Yeah, me too. We’re already part of the covenant, right?
Yeah, I think so, something like that. Besides, those poor people need the best. Not me.
Hey John, nice spot you chose.
This generation of vipers or haters have a point. What is it about this spot that makes it special? Well, for starters, it’s the lowest point on earth with fresh water just before the Jordan River enters the Dead Sea at 1400ft below sea level. This will allow Christ to literally descend below all things through baptism before rising above all things. It’s also near where the Lord part of the river for the Israelites before they enters a promised land. A spot where they literally crossed into a new life, just as baptism symbolizes crossing into a new life in the kingdom of God. And since water is so scarce in the Holy Land, it’s also perfect for a unique object lesson from God. John declares, I baptize you with water unto repentance. But he that comes after me, he shall baptize you with the Holy Ghost and with fire. Wait, so we need to get baptized twice? Well, being baptized is how God has instructed us to make a covenant with him. We commit to accept him as our God and to love all those around us. As we come out of the waters of baptism, we’re reborn spiritually with a fresh start, cleansed from sin.
But what about the fire part of it? Don’t worry, we won’t need a firewalk or anything. But like metal being heated to a high temperature to become malleable just below its melting point, even tempered or strengthened to withstand the greatest pressures, we too may go through a similar process of being strengthened through the fire of the Spirit. Therefore, being baptized by both water and Spirit, cleanses, purifies and strengthens us. Then, right in the middle of all the baptizing, jesus appears and asks John to baptize him. Even though he’s perfect and doesn’t need to be cleansed or purified, he explains to the perplexed John that he must fulfill all righteousness. Jesus then steps confidently into the river to be baptized by John and is buried completely beneath the water, symbolizing death, and then rises out of the water, symbolizing his own resurrection, which will occur soon enough. Then, in the greatest testimony meeting the earth has ever witnessed, the Father and the Holy Ghost testify of the Son. The Holy Ghost bears witness through the sign of the dove, symbolizing peace, hope and comfort. Remember the dove that carried the olive branch to Noah, indicating they were saved from the flood.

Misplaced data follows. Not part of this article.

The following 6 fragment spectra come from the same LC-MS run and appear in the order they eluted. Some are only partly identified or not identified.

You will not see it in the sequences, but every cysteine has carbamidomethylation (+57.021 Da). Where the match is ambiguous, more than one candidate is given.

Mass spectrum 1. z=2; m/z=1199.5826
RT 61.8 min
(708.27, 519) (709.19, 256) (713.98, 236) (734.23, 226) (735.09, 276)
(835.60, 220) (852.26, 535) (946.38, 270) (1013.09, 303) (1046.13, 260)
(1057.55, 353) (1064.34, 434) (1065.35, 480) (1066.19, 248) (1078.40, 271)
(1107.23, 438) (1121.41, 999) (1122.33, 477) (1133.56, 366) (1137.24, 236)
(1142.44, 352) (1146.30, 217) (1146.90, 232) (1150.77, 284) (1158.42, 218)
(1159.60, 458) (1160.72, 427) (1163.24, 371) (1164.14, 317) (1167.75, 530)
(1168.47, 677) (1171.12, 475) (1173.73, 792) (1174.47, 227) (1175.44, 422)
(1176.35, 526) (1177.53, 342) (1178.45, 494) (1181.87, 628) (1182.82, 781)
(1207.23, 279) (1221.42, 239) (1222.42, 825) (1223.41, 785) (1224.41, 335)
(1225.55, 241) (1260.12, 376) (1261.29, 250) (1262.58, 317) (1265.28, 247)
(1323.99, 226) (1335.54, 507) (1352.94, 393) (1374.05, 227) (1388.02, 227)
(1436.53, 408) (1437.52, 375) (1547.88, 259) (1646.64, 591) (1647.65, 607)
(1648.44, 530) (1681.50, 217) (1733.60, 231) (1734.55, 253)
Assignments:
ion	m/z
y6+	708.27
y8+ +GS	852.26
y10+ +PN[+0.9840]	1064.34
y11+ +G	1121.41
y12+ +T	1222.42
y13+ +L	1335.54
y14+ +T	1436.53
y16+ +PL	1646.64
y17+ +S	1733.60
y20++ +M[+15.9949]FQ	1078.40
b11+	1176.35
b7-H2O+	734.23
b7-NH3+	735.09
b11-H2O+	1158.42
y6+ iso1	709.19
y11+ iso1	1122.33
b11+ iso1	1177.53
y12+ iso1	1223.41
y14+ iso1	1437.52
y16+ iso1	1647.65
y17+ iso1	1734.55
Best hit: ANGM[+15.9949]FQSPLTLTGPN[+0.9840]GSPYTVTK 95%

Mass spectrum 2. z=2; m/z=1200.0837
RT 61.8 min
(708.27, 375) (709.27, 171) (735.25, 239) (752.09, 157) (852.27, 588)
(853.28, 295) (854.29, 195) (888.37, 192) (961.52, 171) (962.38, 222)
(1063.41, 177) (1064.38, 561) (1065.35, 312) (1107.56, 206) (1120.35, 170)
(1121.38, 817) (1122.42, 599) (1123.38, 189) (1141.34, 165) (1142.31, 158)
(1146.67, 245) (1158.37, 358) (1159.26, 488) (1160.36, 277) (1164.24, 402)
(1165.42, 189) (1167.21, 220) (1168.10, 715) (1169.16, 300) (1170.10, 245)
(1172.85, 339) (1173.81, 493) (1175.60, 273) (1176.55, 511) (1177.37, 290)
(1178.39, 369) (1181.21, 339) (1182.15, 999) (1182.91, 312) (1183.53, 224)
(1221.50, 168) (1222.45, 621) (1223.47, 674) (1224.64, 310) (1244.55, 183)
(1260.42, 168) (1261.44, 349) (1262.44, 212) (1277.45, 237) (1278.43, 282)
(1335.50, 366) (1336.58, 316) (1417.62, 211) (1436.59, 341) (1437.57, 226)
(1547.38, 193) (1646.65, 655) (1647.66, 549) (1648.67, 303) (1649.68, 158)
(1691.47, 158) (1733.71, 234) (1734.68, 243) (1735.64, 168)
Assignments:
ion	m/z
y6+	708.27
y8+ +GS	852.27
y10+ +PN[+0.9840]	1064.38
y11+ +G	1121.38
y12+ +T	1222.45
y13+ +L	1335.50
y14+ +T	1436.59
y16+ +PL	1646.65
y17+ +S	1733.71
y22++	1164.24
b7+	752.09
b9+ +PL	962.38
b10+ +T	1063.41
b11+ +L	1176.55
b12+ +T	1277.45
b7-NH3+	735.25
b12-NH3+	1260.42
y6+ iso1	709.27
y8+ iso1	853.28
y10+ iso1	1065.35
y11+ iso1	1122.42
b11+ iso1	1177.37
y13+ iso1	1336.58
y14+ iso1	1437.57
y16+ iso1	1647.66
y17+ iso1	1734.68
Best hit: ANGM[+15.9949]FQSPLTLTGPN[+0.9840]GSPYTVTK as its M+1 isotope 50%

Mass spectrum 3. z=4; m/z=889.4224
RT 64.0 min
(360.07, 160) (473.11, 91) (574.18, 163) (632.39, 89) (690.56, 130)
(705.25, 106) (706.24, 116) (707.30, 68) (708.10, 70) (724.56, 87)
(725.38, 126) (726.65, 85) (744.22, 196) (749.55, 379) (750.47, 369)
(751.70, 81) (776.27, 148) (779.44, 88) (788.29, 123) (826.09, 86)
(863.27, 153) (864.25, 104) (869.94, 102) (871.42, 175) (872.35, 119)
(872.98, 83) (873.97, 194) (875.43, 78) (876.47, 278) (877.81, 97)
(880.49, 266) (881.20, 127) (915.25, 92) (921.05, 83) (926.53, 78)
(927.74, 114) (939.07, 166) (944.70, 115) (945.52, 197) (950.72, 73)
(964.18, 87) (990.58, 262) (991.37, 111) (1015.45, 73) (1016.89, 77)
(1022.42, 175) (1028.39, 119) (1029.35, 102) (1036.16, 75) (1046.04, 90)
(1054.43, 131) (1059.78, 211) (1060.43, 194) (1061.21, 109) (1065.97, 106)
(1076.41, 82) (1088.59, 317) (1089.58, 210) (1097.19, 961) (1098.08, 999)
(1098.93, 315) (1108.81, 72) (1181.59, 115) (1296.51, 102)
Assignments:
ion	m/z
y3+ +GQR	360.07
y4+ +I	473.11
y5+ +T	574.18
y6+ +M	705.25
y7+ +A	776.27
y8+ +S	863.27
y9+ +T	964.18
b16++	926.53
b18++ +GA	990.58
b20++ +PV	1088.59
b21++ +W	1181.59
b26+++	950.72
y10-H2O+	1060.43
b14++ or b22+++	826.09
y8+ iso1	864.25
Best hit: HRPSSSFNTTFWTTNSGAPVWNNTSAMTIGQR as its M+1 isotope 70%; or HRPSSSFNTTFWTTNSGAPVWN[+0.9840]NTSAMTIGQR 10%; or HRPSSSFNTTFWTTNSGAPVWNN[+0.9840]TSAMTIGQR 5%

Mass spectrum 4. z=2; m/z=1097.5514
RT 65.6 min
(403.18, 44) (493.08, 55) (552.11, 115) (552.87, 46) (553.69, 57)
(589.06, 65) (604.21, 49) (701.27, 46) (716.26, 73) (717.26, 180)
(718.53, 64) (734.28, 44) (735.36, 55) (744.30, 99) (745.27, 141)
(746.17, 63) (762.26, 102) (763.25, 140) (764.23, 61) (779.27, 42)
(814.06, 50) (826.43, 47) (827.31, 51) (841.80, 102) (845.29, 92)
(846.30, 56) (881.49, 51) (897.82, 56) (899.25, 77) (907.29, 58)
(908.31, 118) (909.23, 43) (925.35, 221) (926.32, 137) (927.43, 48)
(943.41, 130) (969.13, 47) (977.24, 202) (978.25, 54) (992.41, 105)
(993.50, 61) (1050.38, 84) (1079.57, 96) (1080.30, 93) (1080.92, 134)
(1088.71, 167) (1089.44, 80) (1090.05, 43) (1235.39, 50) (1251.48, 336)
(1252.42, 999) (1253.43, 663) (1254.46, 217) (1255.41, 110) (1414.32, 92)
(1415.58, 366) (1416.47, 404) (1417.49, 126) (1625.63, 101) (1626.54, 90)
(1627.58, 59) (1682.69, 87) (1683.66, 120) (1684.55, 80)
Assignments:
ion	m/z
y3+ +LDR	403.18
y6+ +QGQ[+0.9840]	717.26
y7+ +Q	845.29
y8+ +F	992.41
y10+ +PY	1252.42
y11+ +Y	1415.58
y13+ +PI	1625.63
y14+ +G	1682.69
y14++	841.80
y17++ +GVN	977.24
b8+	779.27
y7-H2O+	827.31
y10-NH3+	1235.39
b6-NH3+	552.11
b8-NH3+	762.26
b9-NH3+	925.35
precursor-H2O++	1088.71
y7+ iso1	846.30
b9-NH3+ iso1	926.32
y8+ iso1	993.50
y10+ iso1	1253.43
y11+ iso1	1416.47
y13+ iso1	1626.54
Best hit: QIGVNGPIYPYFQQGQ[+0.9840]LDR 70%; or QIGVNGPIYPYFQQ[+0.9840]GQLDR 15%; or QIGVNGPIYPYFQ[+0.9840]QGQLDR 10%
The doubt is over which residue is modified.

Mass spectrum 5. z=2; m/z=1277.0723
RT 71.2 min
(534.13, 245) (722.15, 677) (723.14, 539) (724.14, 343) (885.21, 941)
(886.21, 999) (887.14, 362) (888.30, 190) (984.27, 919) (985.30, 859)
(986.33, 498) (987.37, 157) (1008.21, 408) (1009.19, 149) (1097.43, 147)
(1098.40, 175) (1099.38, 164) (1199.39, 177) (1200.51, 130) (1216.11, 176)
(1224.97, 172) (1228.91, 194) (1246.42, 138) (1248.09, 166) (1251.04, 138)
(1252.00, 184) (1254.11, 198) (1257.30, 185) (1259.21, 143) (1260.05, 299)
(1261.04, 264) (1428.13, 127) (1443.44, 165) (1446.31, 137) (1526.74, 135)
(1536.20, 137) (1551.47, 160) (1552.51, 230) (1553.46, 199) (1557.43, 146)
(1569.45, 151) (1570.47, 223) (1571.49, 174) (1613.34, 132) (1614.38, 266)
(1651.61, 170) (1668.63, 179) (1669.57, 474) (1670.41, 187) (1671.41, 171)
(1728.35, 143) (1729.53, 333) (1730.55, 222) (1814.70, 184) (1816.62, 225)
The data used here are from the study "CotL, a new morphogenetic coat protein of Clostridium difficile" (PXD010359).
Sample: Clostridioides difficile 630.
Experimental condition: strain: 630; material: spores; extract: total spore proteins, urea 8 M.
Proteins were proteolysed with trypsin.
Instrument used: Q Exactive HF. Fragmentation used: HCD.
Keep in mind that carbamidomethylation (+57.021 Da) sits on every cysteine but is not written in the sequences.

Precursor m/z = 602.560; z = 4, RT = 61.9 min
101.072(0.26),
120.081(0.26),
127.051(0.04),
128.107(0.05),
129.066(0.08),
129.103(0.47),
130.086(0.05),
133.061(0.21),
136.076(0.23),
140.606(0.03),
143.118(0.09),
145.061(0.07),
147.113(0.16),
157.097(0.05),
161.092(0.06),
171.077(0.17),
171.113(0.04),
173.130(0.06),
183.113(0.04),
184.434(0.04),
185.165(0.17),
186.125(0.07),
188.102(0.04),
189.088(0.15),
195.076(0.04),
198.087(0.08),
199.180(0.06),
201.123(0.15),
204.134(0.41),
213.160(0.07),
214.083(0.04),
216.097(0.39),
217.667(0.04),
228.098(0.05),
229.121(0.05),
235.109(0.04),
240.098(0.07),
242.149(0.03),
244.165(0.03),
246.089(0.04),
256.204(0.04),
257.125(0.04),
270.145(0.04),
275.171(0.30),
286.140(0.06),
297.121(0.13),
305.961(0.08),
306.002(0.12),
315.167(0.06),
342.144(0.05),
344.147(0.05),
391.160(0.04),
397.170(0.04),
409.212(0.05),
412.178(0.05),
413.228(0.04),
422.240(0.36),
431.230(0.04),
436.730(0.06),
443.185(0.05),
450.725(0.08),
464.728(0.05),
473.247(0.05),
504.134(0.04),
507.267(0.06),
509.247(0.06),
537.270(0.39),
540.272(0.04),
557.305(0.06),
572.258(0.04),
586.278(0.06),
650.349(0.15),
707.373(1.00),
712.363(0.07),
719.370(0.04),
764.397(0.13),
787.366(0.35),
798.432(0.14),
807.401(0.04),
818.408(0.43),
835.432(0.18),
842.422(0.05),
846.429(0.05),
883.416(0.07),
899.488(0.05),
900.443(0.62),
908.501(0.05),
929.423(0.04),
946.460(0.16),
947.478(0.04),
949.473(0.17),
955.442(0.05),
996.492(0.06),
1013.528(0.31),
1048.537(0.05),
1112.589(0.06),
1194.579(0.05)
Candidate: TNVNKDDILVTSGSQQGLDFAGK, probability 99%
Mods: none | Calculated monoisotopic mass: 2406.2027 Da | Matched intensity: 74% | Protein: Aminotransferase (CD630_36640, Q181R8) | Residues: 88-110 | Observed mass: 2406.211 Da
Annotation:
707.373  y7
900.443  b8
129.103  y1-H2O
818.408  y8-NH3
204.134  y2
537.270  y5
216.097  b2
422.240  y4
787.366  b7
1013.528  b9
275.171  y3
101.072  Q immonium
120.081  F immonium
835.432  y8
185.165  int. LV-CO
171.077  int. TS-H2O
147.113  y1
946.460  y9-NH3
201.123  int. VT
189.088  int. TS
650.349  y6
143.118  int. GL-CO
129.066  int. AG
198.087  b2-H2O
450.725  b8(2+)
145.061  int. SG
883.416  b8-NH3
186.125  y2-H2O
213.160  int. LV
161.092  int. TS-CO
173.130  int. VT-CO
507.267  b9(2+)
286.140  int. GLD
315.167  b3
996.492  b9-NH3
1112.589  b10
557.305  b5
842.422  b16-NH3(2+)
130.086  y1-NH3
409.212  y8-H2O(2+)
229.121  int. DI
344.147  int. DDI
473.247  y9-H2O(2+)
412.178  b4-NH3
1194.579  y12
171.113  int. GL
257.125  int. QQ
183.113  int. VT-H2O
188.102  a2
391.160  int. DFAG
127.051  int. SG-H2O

The ultimate witness, however, came as Heavenly Father parted the heavens and declared with loving comfort and confidence in his Son, this is my beloved Son, in whom I am well pleased. Yet, just as the Lord prepared the way for the Israelites by parting the Jordan River for them to enter the promised Land, jesus’s baptism in the Sane Oliver starts his own mortal three year ministry and shows us the gateway to our own epic missions with Jesus by our side. Almost 50 years ago, Living Scriptures was founded to help everyone better understand and feel the power of God’s Word. Who knew that today’s line upon line series would touch half a million lives every week? Season four, the Glorious New Testament is in production, and you are invited to help us in this great cause by clicking the donation link below. And as our gift to you, anyone donating $10 per month also receives a Living Scripture streaming subscription. For a donation of a $1,000 or more, our artists will give your likeness a cameo in one of our videos together through the gospel of Jesus Christ, we can make a lasting impact on countless people around the world.